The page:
"I didn't know our government had such good taste in secretaries," a suspect sneers, while her boss ("Boardwalk Empire's" Shea Whigham) tells Peggy to step outside so she won't have to sully her delicate eyes by seeing a colleague employ what might be euphemistically described as enhanced interrogation methods.
Brian LowryLOS ANGELES (Variety.com) - At this point, a new season of "Downton Abbey" is much like a visit from old friends. Sure, the stories are familiar -- perhaps even just variations on what you've heard before -- but it's more about sharing their company and the feelings they rekindle. So after some awkward aspects to season four, the new year returns exploring many of the same issues while adding wrinkles to old ones, as Julian Fellowes continues to masterfully juggle a vast assortment of players upstairs and downstairs. Modernity is the overarching theme, but that won't prevent admirers from dutifully returning to savor "Downton's" Old World charms.
In some respects, the latest episodic flight (all but the Christmas episode were made available) feels less like Season 5 than Season 4, Part B, what with so much unfinished business to transact. That's not a serious knock on the show, necessarily, although the latest storyline doesn't contain the sort of signature events that have dictated the course for past runs.
It's 1924, meaning roughly a dozen years have passed since the narrative officially began, with the devastation of World War I in the middle.
LOS ANGELES (Variety.com) - Picking the worst moments from a TV year overflowing with them - an inevitable byproduct of having so much stuff from which to choose - is the journalistic equivalent of playing a no-win game of Whac-a-Mole.
So consider the following list of "worsts" culled from 2014 - including events related to television, as well as on-air missteps - a mere snapshot of some of the places where TV went wrong, with the disclaimer that a good show isn't immune from being singled out when it experiences a particularly weak moment.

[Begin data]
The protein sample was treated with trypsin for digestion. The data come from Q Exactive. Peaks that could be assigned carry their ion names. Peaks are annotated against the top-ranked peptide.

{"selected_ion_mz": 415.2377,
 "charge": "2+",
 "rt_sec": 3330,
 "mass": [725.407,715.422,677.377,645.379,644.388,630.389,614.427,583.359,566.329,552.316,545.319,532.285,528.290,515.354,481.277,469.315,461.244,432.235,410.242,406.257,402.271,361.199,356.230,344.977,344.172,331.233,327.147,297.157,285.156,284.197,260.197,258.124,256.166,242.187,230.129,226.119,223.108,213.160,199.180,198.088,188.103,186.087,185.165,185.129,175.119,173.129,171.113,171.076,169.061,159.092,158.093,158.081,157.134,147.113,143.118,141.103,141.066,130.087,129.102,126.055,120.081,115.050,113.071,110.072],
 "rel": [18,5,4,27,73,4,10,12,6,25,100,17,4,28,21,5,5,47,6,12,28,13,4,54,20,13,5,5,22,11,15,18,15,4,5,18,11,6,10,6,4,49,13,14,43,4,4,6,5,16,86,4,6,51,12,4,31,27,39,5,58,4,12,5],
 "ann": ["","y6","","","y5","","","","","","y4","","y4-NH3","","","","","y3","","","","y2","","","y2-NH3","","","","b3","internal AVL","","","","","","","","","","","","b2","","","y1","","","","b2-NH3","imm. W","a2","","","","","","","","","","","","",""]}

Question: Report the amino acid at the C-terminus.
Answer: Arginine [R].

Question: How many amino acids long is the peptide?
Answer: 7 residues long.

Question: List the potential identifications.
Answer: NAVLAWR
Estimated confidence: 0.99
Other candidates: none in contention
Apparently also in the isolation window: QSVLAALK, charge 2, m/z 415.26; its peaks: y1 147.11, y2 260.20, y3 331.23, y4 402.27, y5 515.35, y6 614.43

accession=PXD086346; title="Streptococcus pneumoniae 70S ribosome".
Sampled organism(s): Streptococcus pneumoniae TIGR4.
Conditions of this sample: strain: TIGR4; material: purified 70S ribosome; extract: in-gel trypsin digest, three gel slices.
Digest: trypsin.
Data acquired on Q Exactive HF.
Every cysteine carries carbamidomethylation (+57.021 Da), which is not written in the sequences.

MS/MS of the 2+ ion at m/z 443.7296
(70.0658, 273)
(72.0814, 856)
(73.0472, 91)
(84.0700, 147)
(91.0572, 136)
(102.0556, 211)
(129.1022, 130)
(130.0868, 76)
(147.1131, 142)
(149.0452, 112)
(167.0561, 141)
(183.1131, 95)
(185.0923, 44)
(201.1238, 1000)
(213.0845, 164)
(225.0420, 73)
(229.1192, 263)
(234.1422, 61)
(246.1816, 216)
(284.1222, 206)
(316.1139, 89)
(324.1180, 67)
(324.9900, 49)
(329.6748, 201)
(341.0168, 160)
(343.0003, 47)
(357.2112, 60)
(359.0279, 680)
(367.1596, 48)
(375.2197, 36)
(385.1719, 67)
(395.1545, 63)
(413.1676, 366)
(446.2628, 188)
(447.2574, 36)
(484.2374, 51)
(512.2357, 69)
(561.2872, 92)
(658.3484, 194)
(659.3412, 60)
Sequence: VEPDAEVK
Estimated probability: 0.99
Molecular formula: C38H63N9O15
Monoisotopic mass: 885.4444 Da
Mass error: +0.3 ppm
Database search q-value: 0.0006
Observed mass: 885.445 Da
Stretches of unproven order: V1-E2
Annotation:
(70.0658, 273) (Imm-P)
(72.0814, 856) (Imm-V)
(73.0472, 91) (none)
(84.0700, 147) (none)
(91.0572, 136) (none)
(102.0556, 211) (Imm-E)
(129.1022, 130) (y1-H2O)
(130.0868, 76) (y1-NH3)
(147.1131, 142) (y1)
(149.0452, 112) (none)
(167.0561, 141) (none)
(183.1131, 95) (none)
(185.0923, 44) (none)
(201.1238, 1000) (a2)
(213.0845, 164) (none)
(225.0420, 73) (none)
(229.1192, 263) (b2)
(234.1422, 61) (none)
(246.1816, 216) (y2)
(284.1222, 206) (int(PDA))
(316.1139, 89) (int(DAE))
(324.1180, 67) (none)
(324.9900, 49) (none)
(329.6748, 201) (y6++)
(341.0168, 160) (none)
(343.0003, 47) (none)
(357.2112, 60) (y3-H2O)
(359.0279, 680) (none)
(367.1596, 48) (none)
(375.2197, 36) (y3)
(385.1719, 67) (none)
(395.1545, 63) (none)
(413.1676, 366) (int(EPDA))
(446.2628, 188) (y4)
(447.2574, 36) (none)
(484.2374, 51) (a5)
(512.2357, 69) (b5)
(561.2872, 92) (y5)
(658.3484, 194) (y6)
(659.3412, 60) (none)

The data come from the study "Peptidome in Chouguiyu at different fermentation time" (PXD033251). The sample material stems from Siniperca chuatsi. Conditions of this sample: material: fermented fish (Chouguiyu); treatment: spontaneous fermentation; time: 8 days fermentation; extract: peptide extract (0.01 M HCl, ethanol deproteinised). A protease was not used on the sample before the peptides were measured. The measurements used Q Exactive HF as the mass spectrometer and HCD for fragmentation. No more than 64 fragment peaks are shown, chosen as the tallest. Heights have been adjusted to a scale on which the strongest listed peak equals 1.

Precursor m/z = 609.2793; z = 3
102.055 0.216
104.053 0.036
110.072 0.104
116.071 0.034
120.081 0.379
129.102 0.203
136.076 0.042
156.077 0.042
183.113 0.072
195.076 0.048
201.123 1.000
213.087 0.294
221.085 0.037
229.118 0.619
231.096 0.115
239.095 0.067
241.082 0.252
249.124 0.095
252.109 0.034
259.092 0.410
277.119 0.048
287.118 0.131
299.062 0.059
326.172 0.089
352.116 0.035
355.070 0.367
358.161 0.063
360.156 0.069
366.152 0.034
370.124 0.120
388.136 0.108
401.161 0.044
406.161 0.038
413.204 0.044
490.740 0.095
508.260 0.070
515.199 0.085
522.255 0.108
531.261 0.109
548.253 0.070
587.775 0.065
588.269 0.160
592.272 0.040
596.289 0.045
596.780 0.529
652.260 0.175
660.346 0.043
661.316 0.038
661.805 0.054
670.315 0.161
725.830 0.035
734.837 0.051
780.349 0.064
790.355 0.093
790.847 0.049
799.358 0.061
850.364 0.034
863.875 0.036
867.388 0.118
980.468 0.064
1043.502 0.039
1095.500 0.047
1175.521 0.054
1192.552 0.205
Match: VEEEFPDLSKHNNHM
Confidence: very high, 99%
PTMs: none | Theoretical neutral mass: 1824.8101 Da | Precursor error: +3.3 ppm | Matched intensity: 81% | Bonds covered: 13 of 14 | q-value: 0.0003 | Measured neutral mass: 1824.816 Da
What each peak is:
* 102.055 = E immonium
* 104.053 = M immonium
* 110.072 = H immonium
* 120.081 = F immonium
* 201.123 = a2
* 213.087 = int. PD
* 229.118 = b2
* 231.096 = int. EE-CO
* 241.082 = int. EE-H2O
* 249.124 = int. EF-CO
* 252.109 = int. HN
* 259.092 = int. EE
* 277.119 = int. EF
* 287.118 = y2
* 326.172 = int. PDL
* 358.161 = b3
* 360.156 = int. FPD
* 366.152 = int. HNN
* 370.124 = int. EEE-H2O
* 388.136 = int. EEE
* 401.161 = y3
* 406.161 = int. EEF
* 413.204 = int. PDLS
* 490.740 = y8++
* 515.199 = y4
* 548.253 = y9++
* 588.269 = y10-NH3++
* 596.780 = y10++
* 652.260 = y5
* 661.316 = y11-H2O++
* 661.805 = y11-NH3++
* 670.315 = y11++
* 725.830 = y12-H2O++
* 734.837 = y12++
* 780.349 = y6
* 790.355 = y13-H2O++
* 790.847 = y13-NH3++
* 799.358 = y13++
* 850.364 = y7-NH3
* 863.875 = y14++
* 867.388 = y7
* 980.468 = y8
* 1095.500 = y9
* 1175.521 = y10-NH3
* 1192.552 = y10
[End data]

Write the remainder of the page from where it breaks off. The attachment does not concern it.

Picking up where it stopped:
As for the worst individual programs, only a few merit a spot on this roster, in part because amid a fall of mostly poor new comedies, it seems unfair to single out one or two of them. (OK, fine, "Bad Judge" and "Mulaney.")
Brian Lowery, Variety.com
Critics should avoid bringing too many expectations to projects, trying to view each with a fresh set of eyes. But inevitably, returning programs, the occasional new show and even entire networks/services foster certain preconceived notions, based on what’s come before, the premise or the creative auspices.
From that perspective, 2014 produced a number of pleasant surprises, in part from existing programs that received a creative makeover, as well as projects or providers that proved more appealing than anticipated. (The following is in alphabetical order, and as always, beware of spoilers.)
Almost Royal. BBC America’s unscripted spoof — about two sprightly youths, several dozen places down on the list of succession to the British throne, visiting unsuspecting Americans — looked like just another “Borat” knockoff. But it turned out to be great fun, thanks in large part to the heroics of Ed Gamble and Amy Hoggart in those roles.
LOS ANGELES (Variety.com) - The troublemaking Gallagher clan returns to Showtime on January 11, and after a particularly dark fourth season -- which found Fiona in jail and Frank dying of liver failure -- the series' stars say things are looking up this time around.
"Things have to get better for Fiona," says Emmy Rossum, "because they got really rough last year for her with jail and drugs. She's going to be a little more introspective, and a little slower to throw the first punch."
Her ever-dramatic love life, too, is going to get a bit more complicated: She'll experience rejection for the first time.